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Re: How does a newbie test a piano effectively? [Re: WeakLeftHand] #2856565
06/08/19 03:25 AM
06/08/19 03:25 AM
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wouter79 Offline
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I forgot to mention, if you are completely newbie then you will have to learn how different pianos sound and what is possible and what is possible within your budget.

To do that, test all pianos you can find, try at least say 100 or so. Take note of the price and how you like it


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Re: How does a newbie test a piano effectively? [Re: WeakLeftHand] #2857249
06/10/19 01:21 PM
06/10/19 01:21 PM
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Living_tribunal Offline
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I just went through this process myself, it was also my first piano.

There is a lot of good feedback here so I'll just add my $0.02.

-Go try a lot of pianos. Go to the Yamaha store and hear how a brand new Yamaha sounds, go check a bunch of pianos from craiglist. Knowing how a brand new piano sounds helps gauging how nice a used piano is.
-Play every note on the pianos your testing staccato and at various tensity. Pressing a key hard can reveal a lot.
-Avoid all pianos where more than a few, or any for that matter, of the keys are emitting a brassy/raspy sound. Now some older pianos just naturally have a brassy pitch which is fine, what you're looking for is more or less internal buzzing. It helps to put your ear up to the soundboard while doing this.

-The obvious ones:
-Look for cracks on the soundboard. Bring a flashlight.
-Check the action and hammers on all of the keys. If the hammers are really worn down you'd do better with another piano. Also check if the felt has been replaced recently.
-Check if a string has been replaced recently. If one string has gone out, the others are likely to follow.
-If the piano has a bi-lever pedal system make sure it's even (not a high priority but is nice)

-Not obvious ones:
-BE PATIENT and take your time. I looked around for about 3 months and checked out dozens of pianos before making a decision. I am very happy I didn't let compulsion guide my decision, I would have paid a lot more money for a worse piano.
-Paying for quality will cost you less in the long run. Find a piano made in the last 10-20 years.
-Look for pianos that had a single-owner.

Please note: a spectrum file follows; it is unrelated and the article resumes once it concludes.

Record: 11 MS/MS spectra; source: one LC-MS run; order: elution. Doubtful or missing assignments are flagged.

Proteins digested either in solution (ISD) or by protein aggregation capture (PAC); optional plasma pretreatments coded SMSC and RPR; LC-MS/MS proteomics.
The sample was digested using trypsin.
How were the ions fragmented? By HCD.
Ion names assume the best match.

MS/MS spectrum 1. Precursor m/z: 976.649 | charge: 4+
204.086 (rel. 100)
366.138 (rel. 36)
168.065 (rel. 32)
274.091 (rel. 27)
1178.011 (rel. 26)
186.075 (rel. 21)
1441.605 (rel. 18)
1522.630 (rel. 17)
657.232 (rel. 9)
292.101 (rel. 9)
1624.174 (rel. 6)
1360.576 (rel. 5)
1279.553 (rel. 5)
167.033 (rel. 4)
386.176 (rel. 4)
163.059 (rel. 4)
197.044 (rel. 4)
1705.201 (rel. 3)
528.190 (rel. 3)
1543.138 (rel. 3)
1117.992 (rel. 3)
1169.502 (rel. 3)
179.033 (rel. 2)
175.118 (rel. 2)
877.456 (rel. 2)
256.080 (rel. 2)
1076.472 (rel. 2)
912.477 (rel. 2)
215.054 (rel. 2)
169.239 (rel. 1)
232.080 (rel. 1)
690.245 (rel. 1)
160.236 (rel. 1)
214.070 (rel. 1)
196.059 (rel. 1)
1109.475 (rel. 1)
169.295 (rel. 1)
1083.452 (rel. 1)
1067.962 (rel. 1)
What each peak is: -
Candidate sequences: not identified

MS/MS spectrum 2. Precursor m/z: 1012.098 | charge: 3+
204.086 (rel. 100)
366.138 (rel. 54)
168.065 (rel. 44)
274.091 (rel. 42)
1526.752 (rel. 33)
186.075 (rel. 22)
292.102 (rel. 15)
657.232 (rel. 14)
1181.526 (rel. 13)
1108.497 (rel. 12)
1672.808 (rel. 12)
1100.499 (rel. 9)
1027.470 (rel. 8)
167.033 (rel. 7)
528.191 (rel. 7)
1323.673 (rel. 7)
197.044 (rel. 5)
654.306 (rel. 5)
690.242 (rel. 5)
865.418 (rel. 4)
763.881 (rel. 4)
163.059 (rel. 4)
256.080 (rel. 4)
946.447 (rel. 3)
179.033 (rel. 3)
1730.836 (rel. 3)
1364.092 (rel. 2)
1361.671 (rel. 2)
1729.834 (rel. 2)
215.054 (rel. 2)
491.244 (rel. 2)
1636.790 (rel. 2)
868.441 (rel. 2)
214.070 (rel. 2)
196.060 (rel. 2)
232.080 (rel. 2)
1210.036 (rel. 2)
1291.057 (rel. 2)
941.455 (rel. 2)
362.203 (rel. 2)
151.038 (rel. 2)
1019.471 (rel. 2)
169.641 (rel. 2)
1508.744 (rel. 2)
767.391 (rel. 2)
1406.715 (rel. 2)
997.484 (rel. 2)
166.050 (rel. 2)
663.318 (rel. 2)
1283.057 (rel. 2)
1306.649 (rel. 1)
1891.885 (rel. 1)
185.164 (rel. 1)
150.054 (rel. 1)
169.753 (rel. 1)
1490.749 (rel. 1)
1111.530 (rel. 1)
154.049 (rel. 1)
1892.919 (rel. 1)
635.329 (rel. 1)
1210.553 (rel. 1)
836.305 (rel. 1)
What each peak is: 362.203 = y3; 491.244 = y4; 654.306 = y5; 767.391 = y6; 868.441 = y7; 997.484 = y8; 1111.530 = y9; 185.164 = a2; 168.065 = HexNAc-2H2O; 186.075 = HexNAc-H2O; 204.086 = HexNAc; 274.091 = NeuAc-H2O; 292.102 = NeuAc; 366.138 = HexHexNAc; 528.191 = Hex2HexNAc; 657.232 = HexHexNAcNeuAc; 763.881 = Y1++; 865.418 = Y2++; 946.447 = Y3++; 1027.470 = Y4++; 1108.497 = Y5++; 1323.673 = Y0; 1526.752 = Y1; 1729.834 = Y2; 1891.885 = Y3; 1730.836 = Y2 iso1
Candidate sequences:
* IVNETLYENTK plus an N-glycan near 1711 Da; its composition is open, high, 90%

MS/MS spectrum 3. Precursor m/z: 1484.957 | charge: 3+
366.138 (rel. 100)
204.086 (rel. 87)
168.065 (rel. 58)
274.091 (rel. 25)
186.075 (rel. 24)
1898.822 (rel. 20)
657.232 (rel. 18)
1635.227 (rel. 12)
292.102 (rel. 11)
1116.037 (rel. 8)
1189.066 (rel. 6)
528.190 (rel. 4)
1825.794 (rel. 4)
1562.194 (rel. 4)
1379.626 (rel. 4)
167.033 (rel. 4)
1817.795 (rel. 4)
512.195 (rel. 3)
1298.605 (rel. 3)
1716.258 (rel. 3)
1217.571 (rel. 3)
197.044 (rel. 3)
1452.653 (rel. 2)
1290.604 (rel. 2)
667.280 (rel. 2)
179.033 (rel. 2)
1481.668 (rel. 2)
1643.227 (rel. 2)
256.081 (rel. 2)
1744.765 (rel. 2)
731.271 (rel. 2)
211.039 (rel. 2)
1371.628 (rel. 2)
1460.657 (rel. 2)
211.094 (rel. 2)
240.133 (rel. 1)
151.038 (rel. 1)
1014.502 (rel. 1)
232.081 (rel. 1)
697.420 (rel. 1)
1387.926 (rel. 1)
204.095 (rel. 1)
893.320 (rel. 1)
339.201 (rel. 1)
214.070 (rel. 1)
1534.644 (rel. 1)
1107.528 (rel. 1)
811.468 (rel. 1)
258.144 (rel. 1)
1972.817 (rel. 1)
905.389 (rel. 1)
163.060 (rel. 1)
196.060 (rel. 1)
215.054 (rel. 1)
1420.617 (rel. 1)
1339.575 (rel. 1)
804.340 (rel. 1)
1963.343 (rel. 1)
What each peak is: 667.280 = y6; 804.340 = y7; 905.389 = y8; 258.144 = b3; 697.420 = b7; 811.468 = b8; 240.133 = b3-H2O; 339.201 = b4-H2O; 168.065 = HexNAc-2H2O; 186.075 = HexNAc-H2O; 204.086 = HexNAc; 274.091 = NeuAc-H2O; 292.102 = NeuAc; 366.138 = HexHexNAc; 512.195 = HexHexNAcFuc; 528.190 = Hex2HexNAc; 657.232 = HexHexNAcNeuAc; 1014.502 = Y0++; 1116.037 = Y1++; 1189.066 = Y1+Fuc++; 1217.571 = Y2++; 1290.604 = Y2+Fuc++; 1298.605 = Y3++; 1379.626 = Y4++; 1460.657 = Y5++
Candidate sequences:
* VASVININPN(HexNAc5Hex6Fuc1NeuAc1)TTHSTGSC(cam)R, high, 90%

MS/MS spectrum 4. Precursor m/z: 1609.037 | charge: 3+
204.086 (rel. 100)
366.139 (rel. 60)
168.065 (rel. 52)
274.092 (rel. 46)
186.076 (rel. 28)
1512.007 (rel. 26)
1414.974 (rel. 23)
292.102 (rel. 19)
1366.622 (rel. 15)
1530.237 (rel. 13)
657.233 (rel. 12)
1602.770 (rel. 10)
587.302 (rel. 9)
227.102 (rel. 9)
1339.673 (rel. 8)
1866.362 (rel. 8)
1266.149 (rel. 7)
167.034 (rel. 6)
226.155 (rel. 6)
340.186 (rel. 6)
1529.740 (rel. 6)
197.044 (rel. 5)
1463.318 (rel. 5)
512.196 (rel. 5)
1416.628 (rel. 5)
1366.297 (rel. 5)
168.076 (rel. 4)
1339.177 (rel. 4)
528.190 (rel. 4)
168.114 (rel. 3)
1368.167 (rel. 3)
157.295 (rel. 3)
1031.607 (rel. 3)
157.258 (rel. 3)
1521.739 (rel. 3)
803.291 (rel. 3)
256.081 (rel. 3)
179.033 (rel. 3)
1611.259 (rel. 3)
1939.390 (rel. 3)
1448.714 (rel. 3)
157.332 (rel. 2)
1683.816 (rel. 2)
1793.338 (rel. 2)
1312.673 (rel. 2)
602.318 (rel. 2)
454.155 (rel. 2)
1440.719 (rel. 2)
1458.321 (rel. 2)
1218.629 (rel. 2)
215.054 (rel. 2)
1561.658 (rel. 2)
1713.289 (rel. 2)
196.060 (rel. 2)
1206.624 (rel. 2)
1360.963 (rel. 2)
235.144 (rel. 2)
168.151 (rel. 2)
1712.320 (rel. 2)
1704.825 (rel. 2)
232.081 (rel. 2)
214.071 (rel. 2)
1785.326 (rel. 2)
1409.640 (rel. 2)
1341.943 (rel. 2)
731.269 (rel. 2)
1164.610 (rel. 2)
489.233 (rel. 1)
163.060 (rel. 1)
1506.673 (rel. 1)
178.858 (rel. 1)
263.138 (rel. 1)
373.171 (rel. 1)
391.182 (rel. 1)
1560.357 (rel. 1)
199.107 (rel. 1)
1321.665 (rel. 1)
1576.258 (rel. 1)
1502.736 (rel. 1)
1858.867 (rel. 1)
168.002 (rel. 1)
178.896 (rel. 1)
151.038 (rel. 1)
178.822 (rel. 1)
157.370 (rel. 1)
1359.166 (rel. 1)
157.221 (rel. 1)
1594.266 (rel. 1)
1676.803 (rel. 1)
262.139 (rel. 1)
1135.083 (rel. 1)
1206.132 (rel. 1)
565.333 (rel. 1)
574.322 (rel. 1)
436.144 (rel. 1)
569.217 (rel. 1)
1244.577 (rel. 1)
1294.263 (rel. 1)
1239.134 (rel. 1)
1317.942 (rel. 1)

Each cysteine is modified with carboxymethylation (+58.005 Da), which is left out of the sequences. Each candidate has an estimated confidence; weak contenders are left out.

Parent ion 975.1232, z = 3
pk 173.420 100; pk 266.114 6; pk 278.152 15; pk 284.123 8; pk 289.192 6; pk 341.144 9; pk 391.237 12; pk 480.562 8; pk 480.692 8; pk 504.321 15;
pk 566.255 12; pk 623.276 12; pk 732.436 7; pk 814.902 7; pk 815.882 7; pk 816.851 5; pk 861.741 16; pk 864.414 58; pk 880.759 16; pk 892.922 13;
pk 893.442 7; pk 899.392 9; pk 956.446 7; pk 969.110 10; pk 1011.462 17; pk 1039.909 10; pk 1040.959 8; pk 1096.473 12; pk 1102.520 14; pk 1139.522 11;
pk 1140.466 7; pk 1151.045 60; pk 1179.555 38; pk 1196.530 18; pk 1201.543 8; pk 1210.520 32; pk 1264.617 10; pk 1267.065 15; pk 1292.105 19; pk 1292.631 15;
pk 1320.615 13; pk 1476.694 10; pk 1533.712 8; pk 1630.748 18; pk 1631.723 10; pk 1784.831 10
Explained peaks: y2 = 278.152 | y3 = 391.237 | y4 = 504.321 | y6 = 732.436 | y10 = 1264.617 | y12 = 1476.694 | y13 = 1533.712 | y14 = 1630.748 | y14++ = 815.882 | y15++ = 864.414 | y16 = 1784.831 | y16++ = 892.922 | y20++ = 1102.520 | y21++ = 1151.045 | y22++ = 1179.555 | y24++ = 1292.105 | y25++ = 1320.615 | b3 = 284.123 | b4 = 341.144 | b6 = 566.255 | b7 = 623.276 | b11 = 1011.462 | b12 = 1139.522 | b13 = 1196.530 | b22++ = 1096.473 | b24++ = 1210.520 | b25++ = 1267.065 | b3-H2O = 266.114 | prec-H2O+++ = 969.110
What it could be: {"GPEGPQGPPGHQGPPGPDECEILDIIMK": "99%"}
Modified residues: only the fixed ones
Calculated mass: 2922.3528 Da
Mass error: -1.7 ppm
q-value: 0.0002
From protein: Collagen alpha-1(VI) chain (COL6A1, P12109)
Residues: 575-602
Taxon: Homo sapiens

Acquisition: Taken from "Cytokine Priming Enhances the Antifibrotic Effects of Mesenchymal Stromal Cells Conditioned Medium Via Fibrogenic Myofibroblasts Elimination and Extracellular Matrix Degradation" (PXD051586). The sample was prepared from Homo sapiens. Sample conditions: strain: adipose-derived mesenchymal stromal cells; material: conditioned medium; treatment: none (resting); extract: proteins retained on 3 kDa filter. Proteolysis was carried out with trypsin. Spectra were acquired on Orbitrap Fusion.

-Constantly keep an eye on craiglist/ebay/other sites. I once came across an 11 year old single-owner Kawai UST-8C in perfect condition for $400. A piano broker beat me to it and drove several hundred miles that night to get the piano.

Re: How does a newbie test a piano effectively? [Re: WeakLeftHand] #2857283
06/10/19 03:29 PM
06/10/19 03:29 PM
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WeakLeftHand Offline OP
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Thanks for all the thoughts and suggestions. I'm glad I waited and not bought anything impulsively. My mind is still changing quite a bit, so I don't think I will make a move any time soon. However, I am now leaning towards an acoustic upright, possibly Kawai K-300 or Yamaha U-1 range (in terms of price). I really like that they are good on the resale market. Used or new, I haven't decided yet. I haven't even decided on a budget either.

What I will do is go to all the dealers and test out their new and used inventory, ask lots of questions, and keep my mind open as to possibilities.

I might even play on some pianos that I know are too expensive!

Last edited by WeakLeftHand; 06/10/19 03:30 PM.
Re: How does a newbie test a piano effectively? [Re: WeakLeftHand] #2857299
06/10/19 04:06 PM
06/10/19 04:06 PM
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wouter79 Offline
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Make sure you also test other brands besides Kawai and Yamaha. Try some European pianos if possible too.Try the very expensive ones as well, even if just for ear training. Also check the big 2nd hand dealers. Take your time. I think it took me half a year and over 100 tested pianos before I found the one I have now.